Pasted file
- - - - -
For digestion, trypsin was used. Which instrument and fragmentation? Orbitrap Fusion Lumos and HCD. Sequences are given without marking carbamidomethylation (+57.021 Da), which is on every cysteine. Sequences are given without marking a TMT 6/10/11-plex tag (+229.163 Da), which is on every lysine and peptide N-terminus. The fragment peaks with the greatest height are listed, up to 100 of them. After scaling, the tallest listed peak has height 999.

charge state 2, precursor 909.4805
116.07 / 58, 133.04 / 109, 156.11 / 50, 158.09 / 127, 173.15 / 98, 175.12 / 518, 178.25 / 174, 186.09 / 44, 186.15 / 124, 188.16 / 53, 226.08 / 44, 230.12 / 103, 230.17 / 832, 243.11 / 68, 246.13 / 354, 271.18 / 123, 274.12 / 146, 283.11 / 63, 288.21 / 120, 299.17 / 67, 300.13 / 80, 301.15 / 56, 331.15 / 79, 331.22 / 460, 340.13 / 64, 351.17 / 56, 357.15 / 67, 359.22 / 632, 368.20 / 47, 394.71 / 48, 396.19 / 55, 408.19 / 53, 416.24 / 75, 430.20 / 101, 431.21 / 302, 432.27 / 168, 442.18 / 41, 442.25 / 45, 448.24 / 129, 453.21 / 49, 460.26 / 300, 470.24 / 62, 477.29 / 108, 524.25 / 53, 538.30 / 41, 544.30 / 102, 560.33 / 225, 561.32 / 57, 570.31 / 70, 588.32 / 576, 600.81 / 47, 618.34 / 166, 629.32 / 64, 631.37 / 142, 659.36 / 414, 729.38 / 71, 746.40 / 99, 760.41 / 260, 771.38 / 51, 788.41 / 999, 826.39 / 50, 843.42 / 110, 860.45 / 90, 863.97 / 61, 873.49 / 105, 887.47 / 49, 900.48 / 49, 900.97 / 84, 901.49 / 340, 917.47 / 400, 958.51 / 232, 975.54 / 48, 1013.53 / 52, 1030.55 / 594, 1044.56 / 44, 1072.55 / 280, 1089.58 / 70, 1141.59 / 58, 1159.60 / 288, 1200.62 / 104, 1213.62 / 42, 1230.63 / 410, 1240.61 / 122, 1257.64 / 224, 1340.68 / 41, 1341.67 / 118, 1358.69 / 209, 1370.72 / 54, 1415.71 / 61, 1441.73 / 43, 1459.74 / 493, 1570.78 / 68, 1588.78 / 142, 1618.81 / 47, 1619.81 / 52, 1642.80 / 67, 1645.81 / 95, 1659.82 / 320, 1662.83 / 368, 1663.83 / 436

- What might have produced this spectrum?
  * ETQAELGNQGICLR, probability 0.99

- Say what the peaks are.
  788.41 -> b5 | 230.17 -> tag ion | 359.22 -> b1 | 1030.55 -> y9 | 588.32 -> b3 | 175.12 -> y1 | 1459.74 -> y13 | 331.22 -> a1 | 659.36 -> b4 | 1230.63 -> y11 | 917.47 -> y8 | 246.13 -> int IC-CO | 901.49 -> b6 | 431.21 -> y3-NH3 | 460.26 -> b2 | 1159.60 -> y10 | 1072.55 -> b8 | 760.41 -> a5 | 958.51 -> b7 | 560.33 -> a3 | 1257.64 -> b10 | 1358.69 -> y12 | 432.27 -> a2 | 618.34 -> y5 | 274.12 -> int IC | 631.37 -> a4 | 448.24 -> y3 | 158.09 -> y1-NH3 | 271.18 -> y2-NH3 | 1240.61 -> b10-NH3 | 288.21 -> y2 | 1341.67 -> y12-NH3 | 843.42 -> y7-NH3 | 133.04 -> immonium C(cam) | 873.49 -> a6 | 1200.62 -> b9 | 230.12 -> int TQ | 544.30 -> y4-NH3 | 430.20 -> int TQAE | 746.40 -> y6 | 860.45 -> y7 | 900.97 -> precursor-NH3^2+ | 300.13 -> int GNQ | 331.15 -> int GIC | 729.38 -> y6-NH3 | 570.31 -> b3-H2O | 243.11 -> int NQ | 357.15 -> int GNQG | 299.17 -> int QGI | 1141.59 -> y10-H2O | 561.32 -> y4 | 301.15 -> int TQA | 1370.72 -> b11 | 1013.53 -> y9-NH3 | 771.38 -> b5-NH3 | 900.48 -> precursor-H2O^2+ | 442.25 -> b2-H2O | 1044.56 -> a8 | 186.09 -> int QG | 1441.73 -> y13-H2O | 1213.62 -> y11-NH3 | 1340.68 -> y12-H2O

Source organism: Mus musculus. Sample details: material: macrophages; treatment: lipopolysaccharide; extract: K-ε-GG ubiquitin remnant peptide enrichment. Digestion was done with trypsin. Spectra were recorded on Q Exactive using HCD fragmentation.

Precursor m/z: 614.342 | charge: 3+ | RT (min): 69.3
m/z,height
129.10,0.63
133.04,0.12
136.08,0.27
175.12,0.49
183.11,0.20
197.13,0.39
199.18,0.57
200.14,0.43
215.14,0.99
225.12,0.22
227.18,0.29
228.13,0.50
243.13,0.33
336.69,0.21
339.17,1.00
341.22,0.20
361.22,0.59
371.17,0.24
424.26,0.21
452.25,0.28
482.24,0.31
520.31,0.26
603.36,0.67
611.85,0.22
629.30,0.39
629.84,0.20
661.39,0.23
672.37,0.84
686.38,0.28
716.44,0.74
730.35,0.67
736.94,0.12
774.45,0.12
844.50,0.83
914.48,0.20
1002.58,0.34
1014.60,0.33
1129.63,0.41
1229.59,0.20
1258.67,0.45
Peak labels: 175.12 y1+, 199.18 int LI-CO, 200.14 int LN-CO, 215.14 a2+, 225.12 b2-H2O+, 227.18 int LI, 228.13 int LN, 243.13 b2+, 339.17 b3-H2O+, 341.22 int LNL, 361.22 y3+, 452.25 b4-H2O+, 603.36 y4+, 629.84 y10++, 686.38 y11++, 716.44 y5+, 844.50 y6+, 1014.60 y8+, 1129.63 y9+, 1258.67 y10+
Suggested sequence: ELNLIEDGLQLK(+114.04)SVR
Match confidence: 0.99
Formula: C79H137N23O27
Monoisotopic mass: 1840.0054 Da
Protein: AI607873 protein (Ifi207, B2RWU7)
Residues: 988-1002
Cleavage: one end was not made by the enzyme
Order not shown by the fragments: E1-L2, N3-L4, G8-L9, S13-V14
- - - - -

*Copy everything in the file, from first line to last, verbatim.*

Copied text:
For digestion, trypsin was used. Which instrument and fragmentation? Orbitrap Fusion Lumos and HCD. Sequences are given without marking carbamidomethylation (+57.021 Da), which is on every cysteine. Sequences are given without marking a TMT 6/10/11-plex tag (+229.163 Da), which is on every lysine and peptide N-terminus. The fragment peaks with the greatest height are listed, up to 100 of them. After scaling, the tallest listed peak has height 999.

charge state 2, precursor 909.4805
116.07 / 58, 133.04 / 109, 156.11 / 50, 158.09 / 127, 173.15 / 98, 175.12 / 518, 178.25 / 174, 186.09 / 44, 186.15 / 124, 188.16 / 53, 226.08 / 44, 230.12 / 103, 230.17 / 832, 243.11 / 68, 246.13 / 354, 271.18 / 123, 274.12 / 146, 283.11 / 63, 288.21 / 120, 299.17 / 67, 300.13 / 80, 301.15 / 56, 331.15 / 79, 331.22 / 460, 340.13 / 64, 351.17 / 56, 357.15 / 67, 359.22 / 632, 368.20 / 47, 394.71 / 48, 396.19 / 55, 408.19 / 53, 416.24 / 75, 430.20 / 101, 431.21 / 302, 432.27 / 168, 442.18 / 41, 442.25 / 45, 448.24 / 129, 453.21 / 49, 460.26 / 300, 470.24 / 62, 477.29 / 108, 524.25 / 53, 538.30 / 41, 544.30 / 102, 560.33 / 225, 561.32 / 57, 570.31 / 70, 588.32 / 576, 600.81 / 47, 618.34 / 166, 629.32 / 64, 631.37 / 142, 659.36 / 414, 729.38 / 71, 746.40 / 99, 760.41 / 260, 771.38 / 51, 788.41 / 999, 826.39 / 50, 843.42 / 110, 860.45 / 90, 863.97 / 61, 873.49 / 105, 887.47 / 49, 900.48 / 49, 900.97 / 84, 901.49 / 340, 917.47 / 400, 958.51 / 232, 975.54 / 48, 1013.53 / 52, 1030.55 / 594, 1044.56 / 44, 1072.55 / 280, 1089.58 / 70, 1141.59 / 58, 1159.60 / 288, 1200.62 / 104, 1213.62 / 42, 1230.63 / 410, 1240.61 / 122, 1257.64 / 224, 1340.68 / 41, 1341.67 / 118, 1358.69 / 209, 1370.72 / 54, 1415.71 / 61, 1441.73 / 43, 1459.74 / 493, 1570.78 / 68, 1588.78 / 142, 1618.81 / 47, 1619.81 / 52, 1642.80 / 67, 1645.81 / 95, 1659.82 / 320, 1662.83 / 368, 1663.83 / 436

- What might have produced this spectrum?
  * ETQAELGNQGICLR, probability 0.99

- Say what the peaks are.
  788.41 -> b5 | 230.17 -> tag ion | 359.22 -> b1 | 1030.55 -> y9 | 588.32 -> b3 | 175.12 -> y1 | 1459.74 -> y13 | 331.22 -> a1 | 659.36 -> b4 | 1230.63 -> y11 | 917.47 -> y8 | 246.13 -> int IC-CO | 901.49 -> b6 | 431.21 -> y3-NH3 | 460.26 -> b2 | 1159.60 -> y10 | 1072.55 -> b8 | 760.41 -> a5 | 958.51 -> b7 | 560.33 -> a3 | 1257.64 -> b10 | 1358.69 -> y12 | 432.27 -> a2 | 618.34 -> y5 | 274.12 -> int IC | 631.37 -> a4 | 448.24 -> y3 | 158.09 -> y1-NH3 | 271.18 -> y2-NH3 | 1240.61 -> b10-NH3 | 288.21 -> y2 | 1341.67 -> y12-NH3 | 843.42 -> y7-NH3 | 133.04 -> immonium C(cam) | 873.49 -> a6 | 1200.62 -> b9 | 230.12 -> int TQ | 544.30 -> y4-NH3 | 430.20 -> int TQAE | 746.40 -> y6 | 860.45 -> y7 | 900.97 -> precursor-NH3^2+ | 300.13 -> int GNQ | 331.15 -> int GIC | 729.38 -> y6-NH3 | 570.31 -> b3-H2O | 243.11 -> int NQ | 357.15 -> int GNQG | 299.17 -> int QGI | 1141.59 -> y10-H2O | 561.32 -> y4 | 301.15 -> int TQA | 1370.72 -> b11 | 1013.53 -> y9-NH3 | 771.38 -> b5-NH3 | 900.48 -> precursor-H2O^2+ | 442.25 -> b2-H2O | 1044.56 -> a8 | 186.09 -> int QG | 1441.73 -> y13-H2O | 1213.62 -> y11-NH3 | 1340.68 -> y12-H2O

Source organism: Mus musculus. Sample details: material: macrophages; treatment: lipopolysaccharide; extract: K-ε-GG ubiquitin remnant peptide enrichment. Digestion was done with trypsin. Spectra were recorded on Q Exactive using HCD fragmentation.

Precursor m/z: 614.342 | charge: 3+ | RT (min): 69.3
m/z,height
129.10,0.63
133.04,0.12
136.08,0.27
175.12,0.49
183.11,0.20
197.13,0.39
199.18,0.57
200.14,0.43
215.14,0.99
225.12,0.22
227.18,0.29
228.13,0.50
243.13,0.33
336.69,0.21
339.17,1.00
341.22,0.20
361.22,0.59
371.17,0.24
424.26,0.21
452.25,0.28
482.24,0.31
520.31,0.26
603.36,0.67
611.85,0.22
629.30,0.39
629.84,0.20
661.39,0.23
672.37,0.84
686.38,0.28
716.44,0.74
730.35,0.67
736.94,0.12
774.45,0.12
844.50,0.83
914.48,0.20
1002.58,0.34
1014.60,0.33
1129.63,0.41
1229.59,0.20
1258.67,0.45
Peak labels: 175.12 y1+, 199.18 int LI-CO, 200.14 int LN-CO, 215.14 a2+, 225.12 b2-H2O+, 227.18 int LI, 228.13 int LN, 243.13 b2+, 339.17 b3-H2O+, 341.22 int LNL, 361.22 y3+, 452.25 b4-H2O+, 603.36 y4+, 629.84 y10++, 686.38 y11++, 716.44 y5+, 844.50 y6+, 1014.60 y8+, 1129.63 y9+, 1258.67 y10+
Suggested sequence: ELNLIEDGLQLK(+114.04)SVR
Match confidence: 0.99
Formula: C79H137N23O27
Monoisotopic mass: 1840.0054 Da
Protein: AI607873 protein (Ifi207, B2RWU7)
Residues: 988-1002
Cleavage: one end was not made by the enzyme
Order not shown by the fragments: E1-L2, N3-L4, G8-L9, S13-V14